A NEWLY-hired chef was praised after his swift actions saved the oldest part of a hotel from a fire.

The blaze in a staff bedroom, caused by a Samsung tablet overheating while on charge next to the bed, was tackled quickly by Kellbank Hotel employee Mick Slater, who prevented the fire from doing any serious damage.

The heroic chef, who had only worked at the Gosforth hotel for 10 days when the fire broke out, said: “I was in the bar, and someone said there was fire coming from the staff accommodation, so I went to investigate.”

He continued: “There was smoke billowing out down the corridor, so I emptied an extinguisher over the fire as best as I could, then got out, shut the door, and sounded the alarm.”

“It was a baptism of fire,” he added, laughing.

Mick, with the help of fellow employee Mel Lloyd, ensured guests and staff were safe and out of the building.

Initial reports from the fire service suggested the tablet had been charging underneath the mattress, but it was later revealed this was not the case.

Although the tablet had been charging on a solid surface next to the bed, staff believe it fell on to the duvet and overheated, causing the fire. They are now urging people to be careful when charging their devices, and ensure they are stable.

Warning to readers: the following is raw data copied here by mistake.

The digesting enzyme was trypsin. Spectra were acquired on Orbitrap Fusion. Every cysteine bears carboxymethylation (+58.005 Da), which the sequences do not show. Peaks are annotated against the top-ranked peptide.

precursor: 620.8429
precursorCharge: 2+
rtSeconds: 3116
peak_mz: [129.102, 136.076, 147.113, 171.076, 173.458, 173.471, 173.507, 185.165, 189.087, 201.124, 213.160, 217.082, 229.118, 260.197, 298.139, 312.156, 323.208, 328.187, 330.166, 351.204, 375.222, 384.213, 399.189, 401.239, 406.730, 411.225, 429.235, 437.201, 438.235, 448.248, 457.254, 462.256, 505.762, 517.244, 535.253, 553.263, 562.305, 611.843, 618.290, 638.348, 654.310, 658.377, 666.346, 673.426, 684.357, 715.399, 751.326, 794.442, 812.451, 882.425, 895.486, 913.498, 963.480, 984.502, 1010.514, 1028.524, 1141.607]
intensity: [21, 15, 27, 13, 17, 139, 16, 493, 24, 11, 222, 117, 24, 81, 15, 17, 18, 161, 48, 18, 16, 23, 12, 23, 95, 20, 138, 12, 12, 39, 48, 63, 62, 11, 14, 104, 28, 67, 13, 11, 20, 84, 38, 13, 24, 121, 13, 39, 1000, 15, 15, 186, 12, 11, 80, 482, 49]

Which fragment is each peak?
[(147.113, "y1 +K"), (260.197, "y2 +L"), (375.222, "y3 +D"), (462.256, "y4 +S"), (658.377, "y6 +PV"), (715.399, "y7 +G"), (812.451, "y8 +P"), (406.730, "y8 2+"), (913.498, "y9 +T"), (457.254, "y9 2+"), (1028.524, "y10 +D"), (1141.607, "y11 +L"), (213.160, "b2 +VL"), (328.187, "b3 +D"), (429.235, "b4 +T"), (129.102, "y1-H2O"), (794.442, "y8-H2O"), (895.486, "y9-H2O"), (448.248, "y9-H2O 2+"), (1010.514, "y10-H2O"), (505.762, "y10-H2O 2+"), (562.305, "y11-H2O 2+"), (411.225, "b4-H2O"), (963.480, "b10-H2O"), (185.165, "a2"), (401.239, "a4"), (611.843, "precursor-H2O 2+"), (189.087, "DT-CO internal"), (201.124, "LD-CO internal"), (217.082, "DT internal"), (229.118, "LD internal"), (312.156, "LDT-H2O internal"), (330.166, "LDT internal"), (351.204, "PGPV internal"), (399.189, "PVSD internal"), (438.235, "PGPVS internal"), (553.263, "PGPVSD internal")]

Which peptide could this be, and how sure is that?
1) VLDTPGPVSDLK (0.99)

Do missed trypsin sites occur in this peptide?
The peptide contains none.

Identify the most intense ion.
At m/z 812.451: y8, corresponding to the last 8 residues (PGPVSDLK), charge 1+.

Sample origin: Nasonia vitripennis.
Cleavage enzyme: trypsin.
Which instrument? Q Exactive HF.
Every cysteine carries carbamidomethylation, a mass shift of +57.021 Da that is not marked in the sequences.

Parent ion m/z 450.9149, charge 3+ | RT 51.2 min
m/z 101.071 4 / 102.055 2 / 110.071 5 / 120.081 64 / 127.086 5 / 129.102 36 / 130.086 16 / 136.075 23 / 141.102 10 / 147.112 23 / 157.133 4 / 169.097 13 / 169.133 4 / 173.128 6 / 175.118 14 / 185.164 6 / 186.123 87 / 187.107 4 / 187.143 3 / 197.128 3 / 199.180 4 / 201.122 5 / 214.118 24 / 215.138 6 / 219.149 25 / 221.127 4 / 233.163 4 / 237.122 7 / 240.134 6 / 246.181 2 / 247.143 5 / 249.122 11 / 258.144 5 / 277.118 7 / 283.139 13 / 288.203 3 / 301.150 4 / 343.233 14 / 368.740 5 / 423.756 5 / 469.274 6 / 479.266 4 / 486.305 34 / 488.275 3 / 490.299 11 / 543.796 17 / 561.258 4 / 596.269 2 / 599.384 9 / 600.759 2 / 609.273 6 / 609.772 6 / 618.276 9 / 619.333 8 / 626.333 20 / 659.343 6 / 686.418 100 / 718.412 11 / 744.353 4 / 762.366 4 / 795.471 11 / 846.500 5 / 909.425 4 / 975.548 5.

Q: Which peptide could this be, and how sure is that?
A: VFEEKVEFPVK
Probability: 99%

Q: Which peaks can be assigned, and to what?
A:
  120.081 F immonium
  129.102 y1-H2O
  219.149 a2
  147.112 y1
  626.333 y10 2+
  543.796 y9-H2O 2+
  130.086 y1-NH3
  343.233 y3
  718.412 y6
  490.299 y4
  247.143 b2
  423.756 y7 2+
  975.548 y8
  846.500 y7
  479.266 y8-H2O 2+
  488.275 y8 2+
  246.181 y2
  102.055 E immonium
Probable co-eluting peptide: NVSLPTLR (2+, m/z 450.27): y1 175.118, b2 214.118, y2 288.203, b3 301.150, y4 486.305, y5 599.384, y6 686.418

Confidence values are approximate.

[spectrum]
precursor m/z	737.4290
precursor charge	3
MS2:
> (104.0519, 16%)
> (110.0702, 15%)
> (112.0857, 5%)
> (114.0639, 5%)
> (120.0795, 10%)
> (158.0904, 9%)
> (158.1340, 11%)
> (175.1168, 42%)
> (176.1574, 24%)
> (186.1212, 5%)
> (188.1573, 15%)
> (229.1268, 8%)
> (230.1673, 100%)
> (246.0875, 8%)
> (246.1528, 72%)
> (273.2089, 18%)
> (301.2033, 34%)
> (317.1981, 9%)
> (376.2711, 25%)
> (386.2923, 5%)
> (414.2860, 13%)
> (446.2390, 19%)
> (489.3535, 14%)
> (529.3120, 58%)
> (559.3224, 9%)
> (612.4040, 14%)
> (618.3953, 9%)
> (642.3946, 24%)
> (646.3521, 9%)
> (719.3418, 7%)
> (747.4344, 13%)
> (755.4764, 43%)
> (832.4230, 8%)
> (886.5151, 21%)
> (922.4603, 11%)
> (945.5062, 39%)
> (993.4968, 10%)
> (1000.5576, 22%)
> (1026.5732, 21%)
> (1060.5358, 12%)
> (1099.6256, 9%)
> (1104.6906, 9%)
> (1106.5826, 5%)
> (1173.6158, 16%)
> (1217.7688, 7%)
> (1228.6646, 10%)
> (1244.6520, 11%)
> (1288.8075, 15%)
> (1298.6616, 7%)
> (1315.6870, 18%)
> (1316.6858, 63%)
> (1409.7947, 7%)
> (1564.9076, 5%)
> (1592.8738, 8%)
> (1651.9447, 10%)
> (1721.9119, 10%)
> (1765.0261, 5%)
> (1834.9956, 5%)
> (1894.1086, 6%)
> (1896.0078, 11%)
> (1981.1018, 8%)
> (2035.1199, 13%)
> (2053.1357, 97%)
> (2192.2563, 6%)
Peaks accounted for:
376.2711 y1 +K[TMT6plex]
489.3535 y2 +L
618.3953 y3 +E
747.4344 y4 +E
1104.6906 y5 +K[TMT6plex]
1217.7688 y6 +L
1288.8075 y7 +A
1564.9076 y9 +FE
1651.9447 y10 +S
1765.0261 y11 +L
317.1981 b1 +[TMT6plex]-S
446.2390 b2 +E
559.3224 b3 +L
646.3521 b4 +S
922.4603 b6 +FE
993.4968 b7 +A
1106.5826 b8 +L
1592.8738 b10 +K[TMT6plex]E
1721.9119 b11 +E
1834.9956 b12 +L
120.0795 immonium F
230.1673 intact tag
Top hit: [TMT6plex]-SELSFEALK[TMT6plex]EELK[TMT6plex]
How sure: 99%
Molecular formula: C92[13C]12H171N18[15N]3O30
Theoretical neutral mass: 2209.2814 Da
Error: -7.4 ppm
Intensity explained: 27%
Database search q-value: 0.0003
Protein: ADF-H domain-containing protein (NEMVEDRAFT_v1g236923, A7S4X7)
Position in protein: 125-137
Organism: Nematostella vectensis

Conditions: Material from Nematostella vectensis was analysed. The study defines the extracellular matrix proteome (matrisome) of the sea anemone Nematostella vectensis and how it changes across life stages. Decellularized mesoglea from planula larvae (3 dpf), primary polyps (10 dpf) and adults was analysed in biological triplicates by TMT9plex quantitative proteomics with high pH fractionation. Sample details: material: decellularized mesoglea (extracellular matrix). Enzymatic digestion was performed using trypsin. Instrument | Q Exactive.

“Everyone should keep their tablets and phones charging on a hard, solid surface, away from anything that could heat up and cause a fire,” Kellbank manager Joe Hart said.

“It could have been a lot worse if Mick hadn’t stepped in when he did – we could have lost the oldest part of the building.”

He added: “It was just a freak incident, and it’s such an eye-opener – it really pays to have a proper procedure and plan in place for when things like this happen.”

Nobody was injured in the blaze, despite the hotel being fully booked with around 48 guests, and the damage was “minimal, and mainly smoke-related” as the fire was contained to the bed, thanks to Mick’s actions.

Work on the smoke damage is currently underway at the hotel, and with no smoke or fire damage in any other areas of the business, the renovations will not affect the guests’ side of the building.

Edward Burrows, community safety manager from Cumbria Fire and Rescue Service, shared advice on charging electrical devices.

“The fire service recommends that users of laptops, mobiles and tablets should always charge them on a hard, flat surface like a table, and never on a bed, carpet, soft cushion or any other soft surface,” he said.

Edward also recommended that people check their smoke alarms to make sure they work, never block air vents on the back or sides of laptops, check laptop air vents to remove dust or debris, don’t use laptop power cords or extension cords that are damaged, and turn off devices when they aren’t being used.